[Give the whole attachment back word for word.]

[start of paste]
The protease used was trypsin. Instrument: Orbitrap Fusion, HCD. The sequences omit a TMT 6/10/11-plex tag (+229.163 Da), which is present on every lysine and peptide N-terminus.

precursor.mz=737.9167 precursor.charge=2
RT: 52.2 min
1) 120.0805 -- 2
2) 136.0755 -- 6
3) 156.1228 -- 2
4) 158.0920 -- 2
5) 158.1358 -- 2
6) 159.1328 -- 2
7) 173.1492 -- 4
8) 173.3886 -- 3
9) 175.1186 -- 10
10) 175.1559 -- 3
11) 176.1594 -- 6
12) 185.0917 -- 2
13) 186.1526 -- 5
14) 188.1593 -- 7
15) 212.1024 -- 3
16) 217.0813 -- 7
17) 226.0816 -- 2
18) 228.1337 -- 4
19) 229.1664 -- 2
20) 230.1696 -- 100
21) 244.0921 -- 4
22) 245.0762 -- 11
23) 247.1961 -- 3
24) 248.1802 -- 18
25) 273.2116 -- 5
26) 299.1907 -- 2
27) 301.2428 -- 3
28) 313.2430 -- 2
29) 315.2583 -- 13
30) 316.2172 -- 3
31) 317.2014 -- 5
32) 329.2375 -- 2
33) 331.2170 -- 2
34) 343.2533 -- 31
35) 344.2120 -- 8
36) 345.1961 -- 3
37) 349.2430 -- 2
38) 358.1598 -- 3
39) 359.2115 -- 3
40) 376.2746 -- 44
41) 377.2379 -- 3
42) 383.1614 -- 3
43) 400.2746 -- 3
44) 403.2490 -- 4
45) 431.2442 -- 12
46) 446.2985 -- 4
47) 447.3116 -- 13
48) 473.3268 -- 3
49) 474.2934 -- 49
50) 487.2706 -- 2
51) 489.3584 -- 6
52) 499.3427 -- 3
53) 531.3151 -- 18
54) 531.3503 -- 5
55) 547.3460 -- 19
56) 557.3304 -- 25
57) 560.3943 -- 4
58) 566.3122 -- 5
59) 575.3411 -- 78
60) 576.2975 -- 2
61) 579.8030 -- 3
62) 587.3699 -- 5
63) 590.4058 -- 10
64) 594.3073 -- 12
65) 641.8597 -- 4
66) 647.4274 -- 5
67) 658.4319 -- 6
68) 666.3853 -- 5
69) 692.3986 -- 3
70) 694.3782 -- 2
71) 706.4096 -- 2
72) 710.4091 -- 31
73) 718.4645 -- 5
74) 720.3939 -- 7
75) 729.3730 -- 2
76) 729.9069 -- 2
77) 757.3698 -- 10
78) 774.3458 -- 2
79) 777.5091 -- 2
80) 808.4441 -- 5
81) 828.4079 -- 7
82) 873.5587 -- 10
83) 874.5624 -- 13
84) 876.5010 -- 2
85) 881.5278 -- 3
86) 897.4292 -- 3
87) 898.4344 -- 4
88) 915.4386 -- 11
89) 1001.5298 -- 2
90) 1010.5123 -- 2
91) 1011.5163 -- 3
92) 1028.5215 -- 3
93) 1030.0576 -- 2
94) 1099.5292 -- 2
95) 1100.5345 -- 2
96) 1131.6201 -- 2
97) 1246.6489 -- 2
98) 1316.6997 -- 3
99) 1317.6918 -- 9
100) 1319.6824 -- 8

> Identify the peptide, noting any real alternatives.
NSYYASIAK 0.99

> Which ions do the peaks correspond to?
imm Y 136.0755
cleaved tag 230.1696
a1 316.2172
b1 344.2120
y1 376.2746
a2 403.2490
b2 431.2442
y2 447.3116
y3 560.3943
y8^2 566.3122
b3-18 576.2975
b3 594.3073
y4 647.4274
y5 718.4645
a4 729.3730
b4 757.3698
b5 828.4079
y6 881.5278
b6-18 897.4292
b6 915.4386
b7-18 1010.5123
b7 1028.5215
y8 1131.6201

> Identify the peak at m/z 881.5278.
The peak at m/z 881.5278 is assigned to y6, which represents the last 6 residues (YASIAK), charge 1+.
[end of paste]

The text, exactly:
The protease used was trypsin. Instrument: Orbitrap Fusion, HCD. The sequences omit a TMT 6/10/11-plex tag (+229.163 Da), which is present on every lysine and peptide N-terminus.

precursor.mz=737.9167 precursor.charge=2
RT: 52.2 min
1) 120.0805 -- 2
2) 136.0755 -- 6
3) 156.1228 -- 2
4) 158.0920 -- 2
5) 158.1358 -- 2
6) 159.1328 -- 2
7) 173.1492 -- 4
8) 173.3886 -- 3
9) 175.1186 -- 10
10) 175.1559 -- 3
11) 176.1594 -- 6
12) 185.0917 -- 2
13) 186.1526 -- 5
14) 188.1593 -- 7
15) 212.1024 -- 3
16) 217.0813 -- 7
17) 226.0816 -- 2
18) 228.1337 -- 4
19) 229.1664 -- 2
20) 230.1696 -- 100
21) 244.0921 -- 4
22) 245.0762 -- 11
23) 247.1961 -- 3
24) 248.1802 -- 18
25) 273.2116 -- 5
26) 299.1907 -- 2
27) 301.2428 -- 3
28) 313.2430 -- 2
29) 315.2583 -- 13
30) 316.2172 -- 3
31) 317.2014 -- 5
32) 329.2375 -- 2
33) 331.2170 -- 2
34) 343.2533 -- 31
35) 344.2120 -- 8
36) 345.1961 -- 3
37) 349.2430 -- 2
38) 358.1598 -- 3
39) 359.2115 -- 3
40) 376.2746 -- 44
41) 377.2379 -- 3
42) 383.1614 -- 3
43) 400.2746 -- 3
44) 403.2490 -- 4
45) 431.2442 -- 12
46) 446.2985 -- 4
47) 447.3116 -- 13
48) 473.3268 -- 3
49) 474.2934 -- 49
50) 487.2706 -- 2
51) 489.3584 -- 6
52) 499.3427 -- 3
53) 531.3151 -- 18
54) 531.3503 -- 5
55) 547.3460 -- 19
56) 557.3304 -- 25
57) 560.3943 -- 4
58) 566.3122 -- 5
59) 575.3411 -- 78
60) 576.2975 -- 2
61) 579.8030 -- 3
62) 587.3699 -- 5
63) 590.4058 -- 10
64) 594.3073 -- 12
65) 641.8597 -- 4
66) 647.4274 -- 5
67) 658.4319 -- 6
68) 666.3853 -- 5
69) 692.3986 -- 3
70) 694.3782 -- 2
71) 706.4096 -- 2
72) 710.4091 -- 31
73) 718.4645 -- 5
74) 720.3939 -- 7
75) 729.3730 -- 2
76) 729.9069 -- 2
77) 757.3698 -- 10
78) 774.3458 -- 2
79) 777.5091 -- 2
80) 808.4441 -- 5
81) 828.4079 -- 7
82) 873.5587 -- 10
83) 874.5624 -- 13
84) 876.5010 -- 2
85) 881.5278 -- 3
86) 897.4292 -- 3
87) 898.4344 -- 4
88) 915.4386 -- 11
89) 1001.5298 -- 2
90) 1010.5123 -- 2
91) 1011.5163 -- 3
92) 1028.5215 -- 3
93) 1030.0576 -- 2
94) 1099.5292 -- 2
95) 1100.5345 -- 2
96) 1131.6201 -- 2
97) 1246.6489 -- 2
98) 1316.6997 -- 3
99) 1317.6918 -- 9
100) 1319.6824 -- 8

> Identify the peptide, noting any real alternatives.
NSYYASIAK 0.99

> Which ions do the peaks correspond to?
imm Y 136.0755
cleaved tag 230.1696
a1 316.2172
b1 344.2120
y1 376.2746
a2 403.2490
b2 431.2442
y2 447.3116
y3 560.3943
y8^2 566.3122
b3-18 576.2975
b3 594.3073
y4 647.4274
y5 718.4645
a4 729.3730
b4 757.3698
b5 828.4079
y6 881.5278
b6-18 897.4292
b6 915.4386
b7-18 1010.5123
b7 1028.5215
y8 1131.6201

> Identify the peak at m/z 881.5278.
The peak at m/z 881.5278 is assigned to y6, which represents the last 6 residues (YASIAK), charge 1+.